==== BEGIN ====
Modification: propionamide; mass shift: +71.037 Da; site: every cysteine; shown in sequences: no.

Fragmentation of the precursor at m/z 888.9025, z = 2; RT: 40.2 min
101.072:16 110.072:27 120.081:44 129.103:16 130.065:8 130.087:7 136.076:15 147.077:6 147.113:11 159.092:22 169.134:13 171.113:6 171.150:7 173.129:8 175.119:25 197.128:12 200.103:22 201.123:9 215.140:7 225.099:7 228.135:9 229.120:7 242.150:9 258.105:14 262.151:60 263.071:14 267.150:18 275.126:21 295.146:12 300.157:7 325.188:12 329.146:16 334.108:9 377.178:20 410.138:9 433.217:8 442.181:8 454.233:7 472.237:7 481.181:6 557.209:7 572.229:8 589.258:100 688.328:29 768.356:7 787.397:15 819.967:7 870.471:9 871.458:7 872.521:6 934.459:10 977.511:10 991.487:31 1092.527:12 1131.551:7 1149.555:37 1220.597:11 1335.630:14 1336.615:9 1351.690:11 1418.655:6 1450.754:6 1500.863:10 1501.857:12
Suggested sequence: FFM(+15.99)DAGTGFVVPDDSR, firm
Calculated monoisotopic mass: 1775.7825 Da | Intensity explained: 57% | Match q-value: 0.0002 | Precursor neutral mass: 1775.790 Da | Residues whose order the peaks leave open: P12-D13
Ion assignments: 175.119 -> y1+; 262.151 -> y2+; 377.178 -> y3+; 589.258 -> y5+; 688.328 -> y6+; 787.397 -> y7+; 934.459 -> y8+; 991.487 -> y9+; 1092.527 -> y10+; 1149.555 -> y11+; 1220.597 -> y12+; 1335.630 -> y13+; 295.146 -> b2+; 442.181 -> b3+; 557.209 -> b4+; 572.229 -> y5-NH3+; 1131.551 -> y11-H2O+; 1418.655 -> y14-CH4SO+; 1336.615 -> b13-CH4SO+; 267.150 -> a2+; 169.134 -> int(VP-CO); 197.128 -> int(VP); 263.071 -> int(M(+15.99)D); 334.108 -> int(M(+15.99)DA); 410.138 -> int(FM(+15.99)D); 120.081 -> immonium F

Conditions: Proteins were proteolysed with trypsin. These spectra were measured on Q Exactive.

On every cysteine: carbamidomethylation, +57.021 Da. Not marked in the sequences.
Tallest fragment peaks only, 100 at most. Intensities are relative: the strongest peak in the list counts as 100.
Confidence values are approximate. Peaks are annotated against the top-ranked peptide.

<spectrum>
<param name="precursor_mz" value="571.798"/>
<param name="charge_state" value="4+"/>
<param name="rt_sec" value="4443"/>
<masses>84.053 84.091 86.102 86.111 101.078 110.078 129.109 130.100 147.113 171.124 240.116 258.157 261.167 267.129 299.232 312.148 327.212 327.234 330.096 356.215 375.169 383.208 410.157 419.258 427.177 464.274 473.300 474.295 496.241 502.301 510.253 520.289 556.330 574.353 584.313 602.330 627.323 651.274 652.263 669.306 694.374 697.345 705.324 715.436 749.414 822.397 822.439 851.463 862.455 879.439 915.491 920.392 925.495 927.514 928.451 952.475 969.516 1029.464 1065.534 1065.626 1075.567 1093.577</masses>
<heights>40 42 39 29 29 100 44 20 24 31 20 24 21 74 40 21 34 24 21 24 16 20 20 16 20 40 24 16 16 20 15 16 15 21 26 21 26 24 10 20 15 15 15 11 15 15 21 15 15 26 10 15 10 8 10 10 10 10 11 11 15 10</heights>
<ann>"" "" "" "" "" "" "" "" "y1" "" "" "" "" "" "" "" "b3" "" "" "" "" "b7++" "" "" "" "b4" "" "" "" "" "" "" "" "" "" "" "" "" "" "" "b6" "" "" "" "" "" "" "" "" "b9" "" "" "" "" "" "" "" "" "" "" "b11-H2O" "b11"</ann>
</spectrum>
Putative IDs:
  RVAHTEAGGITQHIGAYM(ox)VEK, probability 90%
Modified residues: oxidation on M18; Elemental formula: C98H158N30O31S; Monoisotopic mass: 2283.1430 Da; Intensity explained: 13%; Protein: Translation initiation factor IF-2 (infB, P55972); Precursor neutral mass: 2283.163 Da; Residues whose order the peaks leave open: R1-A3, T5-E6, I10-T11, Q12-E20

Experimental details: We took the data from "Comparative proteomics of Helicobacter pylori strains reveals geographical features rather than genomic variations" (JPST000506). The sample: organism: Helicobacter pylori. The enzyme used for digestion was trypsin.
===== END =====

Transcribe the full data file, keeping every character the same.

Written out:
Modification: propionamide; mass shift: +71.037 Da; site: every cysteine; shown in sequences: no.

Fragmentation of the precursor at m/z 888.9025, z = 2; RT: 40.2 min
101.072:16 110.072:27 120.081:44 129.103:16 130.065:8 130.087:7 136.076:15 147.077:6 147.113:11 159.092:22 169.134:13 171.113:6 171.150:7 173.129:8 175.119:25 197.128:12 200.103:22 201.123:9 215.140:7 225.099:7 228.135:9 229.120:7 242.150:9 258.105:14 262.151:60 263.071:14 267.150:18 275.126:21 295.146:12 300.157:7 325.188:12 329.146:16 334.108:9 377.178:20 410.138:9 433.217:8 442.181:8 454.233:7 472.237:7 481.181:6 557.209:7 572.229:8 589.258:100 688.328:29 768.356:7 787.397:15 819.967:7 870.471:9 871.458:7 872.521:6 934.459:10 977.511:10 991.487:31 1092.527:12 1131.551:7 1149.555:37 1220.597:11 1335.630:14 1336.615:9 1351.690:11 1418.655:6 1450.754:6 1500.863:10 1501.857:12
Suggested sequence: FFM(+15.99)DAGTGFVVPDDSR, firm
Calculated monoisotopic mass: 1775.7825 Da | Intensity explained: 57% | Match q-value: 0.0002 | Precursor neutral mass: 1775.790 Da | Residues whose order the peaks leave open: P12-D13
Ion assignments: 175.119 -> y1+; 262.151 -> y2+; 377.178 -> y3+; 589.258 -> y5+; 688.328 -> y6+; 787.397 -> y7+; 934.459 -> y8+; 991.487 -> y9+; 1092.527 -> y10+; 1149.555 -> y11+; 1220.597 -> y12+; 1335.630 -> y13+; 295.146 -> b2+; 442.181 -> b3+; 557.209 -> b4+; 572.229 -> y5-NH3+; 1131.551 -> y11-H2O+; 1418.655 -> y14-CH4SO+; 1336.615 -> b13-CH4SO+; 267.150 -> a2+; 169.134 -> int(VP-CO); 197.128 -> int(VP); 263.071 -> int(M(+15.99)D); 334.108 -> int(M(+15.99)DA); 410.138 -> int(FM(+15.99)D); 120.081 -> immonium F

Conditions: Proteins were proteolysed with trypsin. These spectra were measured on Q Exactive.

On every cysteine: carbamidomethylation, +57.021 Da. Not marked in the sequences.
Tallest fragment peaks only, 100 at most. Intensities are relative: the strongest peak in the list counts as 100.
Confidence values are approximate. Peaks are annotated against the top-ranked peptide.

<spectrum>
<param name="precursor_mz" value="571.798"/>
<param name="charge_state" value="4+"/>
<param name="rt_sec" value="4443"/>
<masses>84.053 84.091 86.102 86.111 101.078 110.078 129.109 130.100 147.113 171.124 240.116 258.157 261.167 267.129 299.232 312.148 327.212 327.234 330.096 356.215 375.169 383.208 410.157 419.258 427.177 464.274 473.300 474.295 496.241 502.301 510.253 520.289 556.330 574.353 584.313 602.330 627.323 651.274 652.263 669.306 694.374 697.345 705.324 715.436 749.414 822.397 822.439 851.463 862.455 879.439 915.491 920.392 925.495 927.514 928.451 952.475 969.516 1029.464 1065.534 1065.626 1075.567 1093.577</masses>
<heights>40 42 39 29 29 100 44 20 24 31 20 24 21 74 40 21 34 24 21 24 16 20 20 16 20 40 24 16 16 20 15 16 15 21 26 21 26 24 10 20 15 15 15 11 15 15 21 15 15 26 10 15 10 8 10 10 10 10 11 11 15 10</heights>
<ann>"" "" "" "" "" "" "" "" "y1" "" "" "" "" "" "" "" "b3" "" "" "" "" "b7++" "" "" "" "b4" "" "" "" "" "" "" "" "" "" "" "" "" "" "" "b6" "" "" "" "" "" "" "" "" "b9" "" "" "" "" "" "" "" "" "" "" "b11-H2O" "b11"</ann>
</spectrum>
Putative IDs:
  RVAHTEAGGITQHIGAYM(ox)VEK, probability 90%
Modified residues: oxidation on M18; Elemental formula: C98H158N30O31S; Monoisotopic mass: 2283.1430 Da; Intensity explained: 13%; Protein: Translation initiation factor IF-2 (infB, P55972); Precursor neutral mass: 2283.163 Da; Residues whose order the peaks leave open: R1-A3, T5-E6, I10-T11, Q12-E20

Experimental details: We took the data from "Comparative proteomics of Helicobacter pylori strains reveals geographical features rather than genomic variations" (JPST000506). The sample: organism: Helicobacter pylori. The enzyme used for digestion was trypsin.